before the word “supported.” This is really a case of old wine in new bottles.
This sounds like the "extraordinary rendition"/"rendition" debate.

PS: Bush also advanced arguments based on the law of war and the AUMF. Also, it does not appear that DOJ rejects Bush's argument that Article II confers detention authority upon the President; instead, it seems that it has simply declined to assert this argument.


dualdiagnosis said...

Come on now, let's face it, Bush was right.

Darren Lenard Hutchinson said...

You expect that one to go over without a challenge?

dualdiagnosis said...

Lowry says it well-

"Barack Obama has perfected a three-step maneuver that could never even be attempted by a politician lacking his rhetorical skill or cool cynicism.

First: Denounce your presidential predecessor for a given policy, energizing your party’s base and capitalizing on his abiding unpopularity.

Second: Pretend to have reversed that policy upon taking office with a symbolic act or high-profile statement.

Third: Adopt a version of that same policy, knowing that it’s the only way to govern responsibly or believing that doing otherwise is too difficult.

Repeat as necessary...."

Darren Lenard Hutchinson said...

I blame the Left more than Obama. Politicians often ride the waves of voter anger over a certain issue, promising "change." Bush promised to restore "dignity" to the White House. And even though I think the Left was way too emotional about him especially during the last couple of years, I do not really believe that he left the White House more dignified than before.

The Left made very sustained criticism of Bush on policies ranging from civil liberties to economic policy to war. Obama made generalized statements about "change" and how he would restore the nation's image in the world, but he only made a few specific policies.

The Left idolized Obama because they hated Clinton and wanted to prove that the USA had moved "beyond race." In order to believe in their fantasy, they constructed Obama as a leftist. Now, they are upset. It's not his fault, though. There are some issues -- like earmarks -- where he is clearly not living up to an explicit promise. But with respect to civil liberties and war, he has affirmed Bush, which should upset the Left. So far, many progressives have been defensive, instead of critical.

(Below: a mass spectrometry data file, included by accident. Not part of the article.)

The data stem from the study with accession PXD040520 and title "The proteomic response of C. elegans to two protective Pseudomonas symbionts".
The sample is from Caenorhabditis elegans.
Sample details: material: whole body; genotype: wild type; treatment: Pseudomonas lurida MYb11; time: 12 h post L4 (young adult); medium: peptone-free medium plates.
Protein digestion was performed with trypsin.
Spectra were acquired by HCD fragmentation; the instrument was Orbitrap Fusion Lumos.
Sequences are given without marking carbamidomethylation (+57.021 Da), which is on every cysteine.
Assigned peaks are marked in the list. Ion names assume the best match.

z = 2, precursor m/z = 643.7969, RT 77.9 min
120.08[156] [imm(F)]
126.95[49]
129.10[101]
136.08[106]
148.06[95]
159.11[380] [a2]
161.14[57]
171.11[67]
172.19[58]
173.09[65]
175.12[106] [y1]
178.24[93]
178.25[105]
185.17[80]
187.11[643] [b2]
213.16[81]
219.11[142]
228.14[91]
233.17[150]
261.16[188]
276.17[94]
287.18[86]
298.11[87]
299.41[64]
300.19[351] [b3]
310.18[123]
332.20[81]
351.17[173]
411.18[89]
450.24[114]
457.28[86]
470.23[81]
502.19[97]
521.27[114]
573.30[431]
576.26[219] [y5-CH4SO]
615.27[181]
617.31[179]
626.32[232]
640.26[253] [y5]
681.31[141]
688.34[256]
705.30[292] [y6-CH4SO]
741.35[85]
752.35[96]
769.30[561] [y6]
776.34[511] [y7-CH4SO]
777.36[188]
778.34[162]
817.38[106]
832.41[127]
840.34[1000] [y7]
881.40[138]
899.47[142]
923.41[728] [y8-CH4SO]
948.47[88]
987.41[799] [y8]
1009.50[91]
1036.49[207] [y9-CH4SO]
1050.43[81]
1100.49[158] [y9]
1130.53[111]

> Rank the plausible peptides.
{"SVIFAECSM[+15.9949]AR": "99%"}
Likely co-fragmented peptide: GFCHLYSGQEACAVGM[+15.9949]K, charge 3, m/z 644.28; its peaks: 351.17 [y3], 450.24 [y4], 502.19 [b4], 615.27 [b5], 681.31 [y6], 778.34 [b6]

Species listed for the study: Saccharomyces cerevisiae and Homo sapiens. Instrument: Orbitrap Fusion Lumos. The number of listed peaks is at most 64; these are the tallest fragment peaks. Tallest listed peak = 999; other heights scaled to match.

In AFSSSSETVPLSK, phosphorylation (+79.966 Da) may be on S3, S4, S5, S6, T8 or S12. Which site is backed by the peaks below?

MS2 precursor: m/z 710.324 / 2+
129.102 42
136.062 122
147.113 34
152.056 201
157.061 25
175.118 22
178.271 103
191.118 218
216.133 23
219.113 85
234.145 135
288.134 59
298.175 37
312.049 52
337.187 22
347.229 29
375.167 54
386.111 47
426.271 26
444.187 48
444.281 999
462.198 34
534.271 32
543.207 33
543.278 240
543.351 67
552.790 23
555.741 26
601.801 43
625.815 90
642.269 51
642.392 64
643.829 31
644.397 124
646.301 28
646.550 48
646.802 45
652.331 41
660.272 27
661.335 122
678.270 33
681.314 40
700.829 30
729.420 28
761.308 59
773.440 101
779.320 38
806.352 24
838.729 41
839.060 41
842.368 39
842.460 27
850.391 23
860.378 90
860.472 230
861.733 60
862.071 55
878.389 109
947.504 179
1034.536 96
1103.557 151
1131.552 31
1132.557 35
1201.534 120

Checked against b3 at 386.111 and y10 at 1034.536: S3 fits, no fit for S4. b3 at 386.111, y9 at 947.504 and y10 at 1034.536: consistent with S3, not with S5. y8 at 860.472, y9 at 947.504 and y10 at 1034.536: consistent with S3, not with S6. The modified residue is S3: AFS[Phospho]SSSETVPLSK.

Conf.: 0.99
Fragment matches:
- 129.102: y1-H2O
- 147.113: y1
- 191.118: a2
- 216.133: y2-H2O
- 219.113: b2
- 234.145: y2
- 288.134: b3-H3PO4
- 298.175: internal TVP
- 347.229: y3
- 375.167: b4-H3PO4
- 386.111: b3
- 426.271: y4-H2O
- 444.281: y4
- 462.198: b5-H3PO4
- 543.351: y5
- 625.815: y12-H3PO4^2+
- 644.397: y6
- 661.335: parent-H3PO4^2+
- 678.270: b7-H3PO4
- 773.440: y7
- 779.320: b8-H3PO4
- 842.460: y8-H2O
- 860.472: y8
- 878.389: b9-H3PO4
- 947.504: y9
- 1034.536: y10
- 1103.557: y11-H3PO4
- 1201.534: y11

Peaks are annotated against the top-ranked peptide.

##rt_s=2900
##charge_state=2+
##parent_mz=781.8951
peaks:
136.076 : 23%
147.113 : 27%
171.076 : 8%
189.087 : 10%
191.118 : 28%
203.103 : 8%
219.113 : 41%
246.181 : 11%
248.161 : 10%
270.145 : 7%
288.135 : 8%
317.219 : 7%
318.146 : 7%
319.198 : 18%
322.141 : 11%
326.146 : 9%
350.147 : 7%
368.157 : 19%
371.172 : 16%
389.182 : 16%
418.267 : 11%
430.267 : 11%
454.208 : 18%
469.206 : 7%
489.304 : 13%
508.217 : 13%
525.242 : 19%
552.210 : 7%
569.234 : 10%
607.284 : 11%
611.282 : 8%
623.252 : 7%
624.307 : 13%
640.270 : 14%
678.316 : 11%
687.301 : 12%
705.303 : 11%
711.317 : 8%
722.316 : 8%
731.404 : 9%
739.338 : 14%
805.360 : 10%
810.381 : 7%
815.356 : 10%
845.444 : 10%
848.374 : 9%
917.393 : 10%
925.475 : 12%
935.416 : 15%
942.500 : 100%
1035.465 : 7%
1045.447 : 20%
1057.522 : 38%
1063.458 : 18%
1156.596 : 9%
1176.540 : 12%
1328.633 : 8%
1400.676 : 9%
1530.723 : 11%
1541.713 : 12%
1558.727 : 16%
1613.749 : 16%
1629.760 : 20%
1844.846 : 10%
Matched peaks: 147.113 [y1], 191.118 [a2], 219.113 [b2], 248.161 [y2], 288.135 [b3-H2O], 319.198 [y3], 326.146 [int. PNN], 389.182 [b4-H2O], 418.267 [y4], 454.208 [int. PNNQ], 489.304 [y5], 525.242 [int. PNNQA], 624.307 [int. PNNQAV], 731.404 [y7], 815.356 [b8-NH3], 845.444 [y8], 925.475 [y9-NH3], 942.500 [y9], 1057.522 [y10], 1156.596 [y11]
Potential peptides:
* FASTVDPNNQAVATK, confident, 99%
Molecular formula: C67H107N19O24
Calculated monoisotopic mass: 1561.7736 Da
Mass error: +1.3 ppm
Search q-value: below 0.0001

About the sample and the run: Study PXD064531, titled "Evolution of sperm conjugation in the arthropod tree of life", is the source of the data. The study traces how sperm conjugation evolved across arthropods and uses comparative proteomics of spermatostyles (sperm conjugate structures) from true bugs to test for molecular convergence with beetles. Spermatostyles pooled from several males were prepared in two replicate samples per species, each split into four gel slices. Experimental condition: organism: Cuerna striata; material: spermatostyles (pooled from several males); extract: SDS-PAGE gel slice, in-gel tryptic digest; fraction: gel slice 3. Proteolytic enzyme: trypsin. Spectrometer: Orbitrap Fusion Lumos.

For more of my take, see: Chicken Little Politics: Moderate Obama Causes Progressive Panic

Brad said...


I think that’s a pretty accurate assessment with regards to foreign policy even though he pushed so hard for ‘change’ in that area.

Darren Lenard Hutchinson

I think the earmarks stuff was relatively late in the game for Obama – especially once McCain was the Republican nominee. It was Iraq from day one of his campaign and he was absolutely the one who made ‘change’ the key word of the election. So much so that even Republicans were trying to adopt it by the time of the New Hampshire primary. His stance on Iraq and ‘enemy combatant’ should upset the left because he was the most vocal opponent of Bush on these issues.

Darren Lenard Hutchinson said...

Brad - I'll accept your statement that Obama was "late" on earmarks. Even though - he still spoke more "loudly" on the subject than the others. He vowed not to seek earmarks as a Senator for 2009 -- which he did. And he dared challenged the other candidates to join him on the subject.

Along with foreign policy, Obama always talked about transparency. The earmarks, tax disclosure, and lobbyist policies all went to that particular subject. Long before he politicized McCain's failure to disclose his income and the Bridge to Nowhere earmark, he bahsed Clinton on the same issues.

I guess I'm more cynical, but I am a leftist, and I never trusted the hardline Obama took on these issues. Part of being a leftist is questioning authority. The Left failed themselves.